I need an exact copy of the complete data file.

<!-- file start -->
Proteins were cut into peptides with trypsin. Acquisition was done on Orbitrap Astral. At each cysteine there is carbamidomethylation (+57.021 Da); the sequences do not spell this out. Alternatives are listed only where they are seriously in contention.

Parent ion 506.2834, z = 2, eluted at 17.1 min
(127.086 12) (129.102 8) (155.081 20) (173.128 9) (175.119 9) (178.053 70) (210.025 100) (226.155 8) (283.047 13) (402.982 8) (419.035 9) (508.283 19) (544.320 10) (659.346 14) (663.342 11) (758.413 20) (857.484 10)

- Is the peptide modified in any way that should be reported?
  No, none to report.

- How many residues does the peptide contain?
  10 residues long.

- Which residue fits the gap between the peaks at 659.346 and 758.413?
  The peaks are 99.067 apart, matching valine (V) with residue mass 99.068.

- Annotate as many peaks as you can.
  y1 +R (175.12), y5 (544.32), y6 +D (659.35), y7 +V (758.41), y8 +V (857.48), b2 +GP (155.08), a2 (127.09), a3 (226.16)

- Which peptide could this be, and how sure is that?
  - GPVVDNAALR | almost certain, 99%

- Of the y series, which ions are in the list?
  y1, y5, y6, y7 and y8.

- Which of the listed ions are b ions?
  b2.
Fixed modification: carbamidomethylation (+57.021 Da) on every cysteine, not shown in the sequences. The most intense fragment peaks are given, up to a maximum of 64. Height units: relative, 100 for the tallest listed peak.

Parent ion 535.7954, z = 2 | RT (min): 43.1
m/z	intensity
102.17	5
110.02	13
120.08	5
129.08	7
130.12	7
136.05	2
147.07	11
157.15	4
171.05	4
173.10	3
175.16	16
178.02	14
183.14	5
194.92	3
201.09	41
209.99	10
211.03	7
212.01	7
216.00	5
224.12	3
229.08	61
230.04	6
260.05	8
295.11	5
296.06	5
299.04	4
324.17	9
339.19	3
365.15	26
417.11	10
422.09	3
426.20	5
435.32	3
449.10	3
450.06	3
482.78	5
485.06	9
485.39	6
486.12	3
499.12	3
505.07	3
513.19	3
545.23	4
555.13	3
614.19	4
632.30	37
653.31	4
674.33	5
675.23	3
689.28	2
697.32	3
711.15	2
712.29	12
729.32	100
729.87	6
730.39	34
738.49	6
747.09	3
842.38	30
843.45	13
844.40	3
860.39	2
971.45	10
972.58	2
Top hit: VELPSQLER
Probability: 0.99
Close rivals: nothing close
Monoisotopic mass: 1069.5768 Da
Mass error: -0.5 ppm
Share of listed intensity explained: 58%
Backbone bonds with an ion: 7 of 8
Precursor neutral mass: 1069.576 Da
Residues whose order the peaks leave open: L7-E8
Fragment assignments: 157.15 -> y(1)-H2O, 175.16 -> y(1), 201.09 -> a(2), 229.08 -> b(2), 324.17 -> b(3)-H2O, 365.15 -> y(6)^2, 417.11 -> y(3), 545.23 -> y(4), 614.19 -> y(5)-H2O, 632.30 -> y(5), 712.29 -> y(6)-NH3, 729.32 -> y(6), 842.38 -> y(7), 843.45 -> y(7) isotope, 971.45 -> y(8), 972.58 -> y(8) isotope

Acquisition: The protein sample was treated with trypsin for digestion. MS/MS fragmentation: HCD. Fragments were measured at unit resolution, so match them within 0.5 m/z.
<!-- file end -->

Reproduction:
Proteins were cut into peptides with trypsin. Acquisition was done on Orbitrap Astral. At each cysteine there is carbamidomethylation (+57.021 Da); the sequences do not spell this out. Alternatives are listed only where they are seriously in contention.

Parent ion 506.2834, z = 2, eluted at 17.1 min
(127.086 12) (129.102 8) (155.081 20) (173.128 9) (175.119 9) (178.053 70) (210.025 100) (226.155 8) (283.047 13) (402.982 8) (419.035 9) (508.283 19) (544.320 10) (659.346 14) (663.342 11) (758.413 20) (857.484 10)

- Is the peptide modified in any way that should be reported?
  No, none to report.

- How many residues does the peptide contain?
  10 residues long.

- Which residue fits the gap between the peaks at 659.346 and 758.413?
  The peaks are 99.067 apart, matching valine (V) with residue mass 99.068.

- Annotate as many peaks as you can.
  y1 +R (175.12), y5 (544.32), y6 +D (659.35), y7 +V (758.41), y8 +V (857.48), b2 +GP (155.08), a2 (127.09), a3 (226.16)

- Which peptide could this be, and how sure is that?
  - GPVVDNAALR | almost certain, 99%

- Of the y series, which ions are in the list?
  y1, y5, y6, y7 and y8.

- Which of the listed ions are b ions?
  b2.
Fixed modification: carbamidomethylation (+57.021 Da) on every cysteine, not shown in the sequences. The most intense fragment peaks are given, up to a maximum of 64. Height units: relative, 100 for the tallest listed peak.

Parent ion 535.7954, z = 2 | RT (min): 43.1
m/z	intensity
102.17	5
110.02	13
120.08	5
129.08	7
130.12	7
136.05	2
147.07	11
157.15	4
171.05	4
173.10	3
175.16	16
178.02	14
183.14	5
194.92	3
201.09	41
209.99	10
211.03	7
212.01	7
216.00	5
224.12	3
229.08	61
230.04	6
260.05	8
295.11	5
296.06	5
299.04	4
324.17	9
339.19	3
365.15	26
417.11	10
422.09	3
426.20	5
435.32	3
449.10	3
450.06	3
482.78	5
485.06	9
485.39	6
486.12	3
499.12	3
505.07	3
513.19	3
545.23	4
555.13	3
614.19	4
632.30	37
653.31	4
674.33	5
675.23	3
689.28	2
697.32	3
711.15	2
712.29	12
729.32	100
729.87	6
730.39	34
738.49	6
747.09	3
842.38	30
843.45	13
844.40	3
860.39	2
971.45	10
972.58	2
Top hit: VELPSQLER
Probability: 0.99
Close rivals: nothing close
Monoisotopic mass: 1069.5768 Da
Mass error: -0.5 ppm
Share of listed intensity explained: 58%
Backbone bonds with an ion: 7 of 8
Precursor neutral mass: 1069.576 Da
Residues whose order the peaks leave open: L7-E8
Fragment assignments: 157.15 -> y(1)-H2O, 175.16 -> y(1), 201.09 -> a(2), 229.08 -> b(2), 324.17 -> b(3)-H2O, 365.15 -> y(6)^2, 417.11 -> y(3), 545.23 -> y(4), 614.19 -> y(5)-H2O, 632.30 -> y(5), 712.29 -> y(6)-NH3, 729.32 -> y(6), 842.38 -> y(7), 843.45 -> y(7) isotope, 971.45 -> y(8), 972.58 -> y(8) isotope

Acquisition: The protein sample was treated with trypsin for digestion. MS/MS fragmentation: HCD. Fragments were measured at unit resolution, so match them within 0.5 m/z.